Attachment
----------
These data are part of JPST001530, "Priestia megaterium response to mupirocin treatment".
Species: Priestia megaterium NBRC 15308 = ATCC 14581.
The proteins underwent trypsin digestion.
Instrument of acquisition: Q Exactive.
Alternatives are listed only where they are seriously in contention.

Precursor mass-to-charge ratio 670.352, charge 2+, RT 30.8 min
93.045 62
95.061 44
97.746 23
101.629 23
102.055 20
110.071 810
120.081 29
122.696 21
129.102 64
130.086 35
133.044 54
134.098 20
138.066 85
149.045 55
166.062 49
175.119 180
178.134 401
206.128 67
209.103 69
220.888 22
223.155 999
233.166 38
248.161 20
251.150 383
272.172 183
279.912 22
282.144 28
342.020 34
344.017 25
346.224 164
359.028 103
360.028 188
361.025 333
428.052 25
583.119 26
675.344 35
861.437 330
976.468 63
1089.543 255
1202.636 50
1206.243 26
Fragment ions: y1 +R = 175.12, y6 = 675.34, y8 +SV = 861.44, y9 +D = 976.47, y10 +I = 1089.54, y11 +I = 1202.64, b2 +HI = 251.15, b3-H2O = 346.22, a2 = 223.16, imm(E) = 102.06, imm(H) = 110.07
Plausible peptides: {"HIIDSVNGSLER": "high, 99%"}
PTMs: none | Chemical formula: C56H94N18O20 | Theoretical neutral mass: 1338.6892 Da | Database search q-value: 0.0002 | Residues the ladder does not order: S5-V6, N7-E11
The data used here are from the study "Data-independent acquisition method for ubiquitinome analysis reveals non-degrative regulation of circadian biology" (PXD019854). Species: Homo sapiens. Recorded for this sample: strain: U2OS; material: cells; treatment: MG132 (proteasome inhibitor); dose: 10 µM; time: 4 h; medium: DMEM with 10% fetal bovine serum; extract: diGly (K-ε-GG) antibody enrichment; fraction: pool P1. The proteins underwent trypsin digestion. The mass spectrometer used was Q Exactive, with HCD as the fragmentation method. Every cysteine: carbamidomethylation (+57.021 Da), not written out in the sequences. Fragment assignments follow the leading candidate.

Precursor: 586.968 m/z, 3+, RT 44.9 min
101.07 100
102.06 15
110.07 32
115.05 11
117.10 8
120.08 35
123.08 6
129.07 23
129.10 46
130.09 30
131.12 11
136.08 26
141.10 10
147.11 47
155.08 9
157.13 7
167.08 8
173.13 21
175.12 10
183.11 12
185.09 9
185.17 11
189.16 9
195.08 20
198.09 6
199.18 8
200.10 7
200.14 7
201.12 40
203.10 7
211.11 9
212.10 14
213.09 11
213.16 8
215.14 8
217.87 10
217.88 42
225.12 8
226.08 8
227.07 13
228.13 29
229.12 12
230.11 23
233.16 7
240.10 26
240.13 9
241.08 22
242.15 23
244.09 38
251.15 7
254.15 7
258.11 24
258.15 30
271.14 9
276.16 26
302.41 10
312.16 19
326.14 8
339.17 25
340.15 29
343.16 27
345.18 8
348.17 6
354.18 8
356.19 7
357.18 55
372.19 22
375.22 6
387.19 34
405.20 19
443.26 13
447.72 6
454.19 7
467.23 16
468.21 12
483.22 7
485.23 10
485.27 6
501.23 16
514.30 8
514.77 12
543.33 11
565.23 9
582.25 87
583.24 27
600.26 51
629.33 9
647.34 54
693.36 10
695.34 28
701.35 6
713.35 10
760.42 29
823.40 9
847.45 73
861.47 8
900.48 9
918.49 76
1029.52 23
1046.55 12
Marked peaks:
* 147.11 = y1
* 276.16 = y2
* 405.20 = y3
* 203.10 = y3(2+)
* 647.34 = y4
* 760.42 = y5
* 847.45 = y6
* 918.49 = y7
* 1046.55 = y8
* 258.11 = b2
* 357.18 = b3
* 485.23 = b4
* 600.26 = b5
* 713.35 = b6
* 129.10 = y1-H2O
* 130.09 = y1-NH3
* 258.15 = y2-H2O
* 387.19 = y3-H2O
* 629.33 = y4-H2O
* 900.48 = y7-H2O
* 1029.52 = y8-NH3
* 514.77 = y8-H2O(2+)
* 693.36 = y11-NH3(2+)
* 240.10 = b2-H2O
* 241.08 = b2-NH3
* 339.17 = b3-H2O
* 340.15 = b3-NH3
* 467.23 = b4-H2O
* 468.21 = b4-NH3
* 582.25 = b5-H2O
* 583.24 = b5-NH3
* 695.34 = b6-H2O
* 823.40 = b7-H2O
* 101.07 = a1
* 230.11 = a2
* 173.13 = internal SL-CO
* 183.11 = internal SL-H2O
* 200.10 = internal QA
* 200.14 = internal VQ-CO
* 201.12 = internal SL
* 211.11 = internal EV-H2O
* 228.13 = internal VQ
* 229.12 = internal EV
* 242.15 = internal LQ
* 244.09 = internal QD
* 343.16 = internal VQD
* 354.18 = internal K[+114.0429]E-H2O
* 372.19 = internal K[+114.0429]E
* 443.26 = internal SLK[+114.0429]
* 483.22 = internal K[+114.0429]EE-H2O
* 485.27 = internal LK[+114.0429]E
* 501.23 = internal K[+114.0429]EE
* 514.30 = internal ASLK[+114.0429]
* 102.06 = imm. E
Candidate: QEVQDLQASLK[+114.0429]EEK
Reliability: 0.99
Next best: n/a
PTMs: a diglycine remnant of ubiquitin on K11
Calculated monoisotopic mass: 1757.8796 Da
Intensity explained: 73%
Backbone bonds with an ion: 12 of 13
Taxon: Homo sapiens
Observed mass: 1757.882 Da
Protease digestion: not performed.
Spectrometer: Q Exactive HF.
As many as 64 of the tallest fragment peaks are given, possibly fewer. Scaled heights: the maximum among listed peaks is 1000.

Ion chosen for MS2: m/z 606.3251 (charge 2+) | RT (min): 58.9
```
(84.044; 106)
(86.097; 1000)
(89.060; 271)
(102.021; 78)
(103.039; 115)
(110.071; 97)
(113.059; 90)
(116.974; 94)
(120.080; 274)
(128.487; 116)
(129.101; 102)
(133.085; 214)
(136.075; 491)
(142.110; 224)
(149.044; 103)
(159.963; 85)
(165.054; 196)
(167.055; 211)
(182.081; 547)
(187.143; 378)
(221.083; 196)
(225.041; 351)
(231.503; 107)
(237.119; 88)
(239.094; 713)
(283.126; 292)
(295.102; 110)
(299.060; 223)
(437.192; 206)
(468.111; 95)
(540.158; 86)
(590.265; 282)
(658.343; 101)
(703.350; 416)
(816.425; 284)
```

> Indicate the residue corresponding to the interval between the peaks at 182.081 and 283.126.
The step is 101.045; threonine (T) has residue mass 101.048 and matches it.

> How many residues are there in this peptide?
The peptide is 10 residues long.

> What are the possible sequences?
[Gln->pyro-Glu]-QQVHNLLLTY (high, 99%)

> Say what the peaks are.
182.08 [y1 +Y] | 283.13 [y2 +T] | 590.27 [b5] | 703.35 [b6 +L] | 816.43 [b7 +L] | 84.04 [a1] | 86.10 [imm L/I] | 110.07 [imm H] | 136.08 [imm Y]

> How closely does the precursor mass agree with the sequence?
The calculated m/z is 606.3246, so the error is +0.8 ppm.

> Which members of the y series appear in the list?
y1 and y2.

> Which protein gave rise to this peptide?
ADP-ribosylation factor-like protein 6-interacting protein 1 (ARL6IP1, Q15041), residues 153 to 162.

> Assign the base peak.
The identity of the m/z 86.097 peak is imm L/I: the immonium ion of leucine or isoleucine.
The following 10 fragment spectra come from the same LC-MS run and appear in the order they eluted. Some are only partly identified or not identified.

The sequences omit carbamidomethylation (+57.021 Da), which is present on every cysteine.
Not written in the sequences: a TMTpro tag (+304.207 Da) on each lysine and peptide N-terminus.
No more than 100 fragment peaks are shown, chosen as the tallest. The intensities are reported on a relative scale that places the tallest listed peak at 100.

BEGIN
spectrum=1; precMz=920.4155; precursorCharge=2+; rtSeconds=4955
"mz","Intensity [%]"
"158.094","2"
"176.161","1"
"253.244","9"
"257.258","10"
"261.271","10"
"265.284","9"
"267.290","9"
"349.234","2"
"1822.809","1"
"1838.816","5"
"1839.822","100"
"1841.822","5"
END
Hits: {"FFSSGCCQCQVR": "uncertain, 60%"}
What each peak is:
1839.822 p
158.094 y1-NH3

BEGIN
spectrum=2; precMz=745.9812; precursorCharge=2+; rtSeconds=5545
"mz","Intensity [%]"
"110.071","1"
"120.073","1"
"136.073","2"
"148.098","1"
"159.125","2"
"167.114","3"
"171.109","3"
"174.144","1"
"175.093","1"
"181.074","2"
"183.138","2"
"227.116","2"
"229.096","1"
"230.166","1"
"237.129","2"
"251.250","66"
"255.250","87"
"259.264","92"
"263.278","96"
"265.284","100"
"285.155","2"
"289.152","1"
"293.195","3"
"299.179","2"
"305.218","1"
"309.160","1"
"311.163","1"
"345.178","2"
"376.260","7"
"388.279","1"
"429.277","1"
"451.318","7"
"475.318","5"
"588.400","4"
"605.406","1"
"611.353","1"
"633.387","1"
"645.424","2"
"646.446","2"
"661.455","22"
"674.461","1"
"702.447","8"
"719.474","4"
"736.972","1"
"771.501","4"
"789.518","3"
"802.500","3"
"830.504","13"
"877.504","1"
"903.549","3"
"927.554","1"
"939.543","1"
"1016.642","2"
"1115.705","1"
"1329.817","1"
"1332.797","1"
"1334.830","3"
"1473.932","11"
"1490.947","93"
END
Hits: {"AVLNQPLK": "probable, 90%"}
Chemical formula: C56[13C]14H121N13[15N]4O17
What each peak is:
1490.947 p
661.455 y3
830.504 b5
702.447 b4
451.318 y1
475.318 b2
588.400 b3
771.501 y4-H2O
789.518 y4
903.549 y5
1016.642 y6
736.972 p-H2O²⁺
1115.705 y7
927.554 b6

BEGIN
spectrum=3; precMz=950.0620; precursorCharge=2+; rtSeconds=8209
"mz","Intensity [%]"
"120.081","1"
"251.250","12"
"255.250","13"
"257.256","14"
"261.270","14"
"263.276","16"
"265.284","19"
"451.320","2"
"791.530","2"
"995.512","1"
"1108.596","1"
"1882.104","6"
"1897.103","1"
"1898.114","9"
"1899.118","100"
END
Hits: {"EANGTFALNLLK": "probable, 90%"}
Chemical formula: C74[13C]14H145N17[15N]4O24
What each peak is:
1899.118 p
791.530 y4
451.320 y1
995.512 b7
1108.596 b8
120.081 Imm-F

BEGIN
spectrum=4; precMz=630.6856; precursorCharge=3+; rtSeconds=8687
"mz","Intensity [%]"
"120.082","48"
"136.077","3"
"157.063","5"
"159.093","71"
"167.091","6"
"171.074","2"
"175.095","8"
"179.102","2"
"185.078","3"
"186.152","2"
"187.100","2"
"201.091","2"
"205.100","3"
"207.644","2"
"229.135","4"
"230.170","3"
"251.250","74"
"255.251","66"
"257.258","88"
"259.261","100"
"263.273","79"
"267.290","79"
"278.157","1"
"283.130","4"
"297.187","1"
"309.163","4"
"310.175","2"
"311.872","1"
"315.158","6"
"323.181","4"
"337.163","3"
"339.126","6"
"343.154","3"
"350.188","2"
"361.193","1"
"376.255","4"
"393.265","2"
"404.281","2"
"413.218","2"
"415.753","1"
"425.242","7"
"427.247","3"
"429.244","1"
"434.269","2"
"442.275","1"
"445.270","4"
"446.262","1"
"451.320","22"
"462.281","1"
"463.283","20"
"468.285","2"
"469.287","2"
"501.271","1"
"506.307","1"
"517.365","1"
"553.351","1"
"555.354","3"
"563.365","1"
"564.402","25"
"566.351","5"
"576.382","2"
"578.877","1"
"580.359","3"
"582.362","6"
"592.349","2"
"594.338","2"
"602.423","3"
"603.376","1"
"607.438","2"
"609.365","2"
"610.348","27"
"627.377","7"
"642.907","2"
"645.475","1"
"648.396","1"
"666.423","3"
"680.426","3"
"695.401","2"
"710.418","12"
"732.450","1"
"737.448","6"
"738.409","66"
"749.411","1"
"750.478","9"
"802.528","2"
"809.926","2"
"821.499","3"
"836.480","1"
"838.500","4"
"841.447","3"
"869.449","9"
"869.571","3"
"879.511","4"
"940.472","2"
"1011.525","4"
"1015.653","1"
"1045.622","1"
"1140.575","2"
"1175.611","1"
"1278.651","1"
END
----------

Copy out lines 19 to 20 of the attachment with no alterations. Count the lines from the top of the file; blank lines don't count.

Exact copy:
138.066 85
149.045 55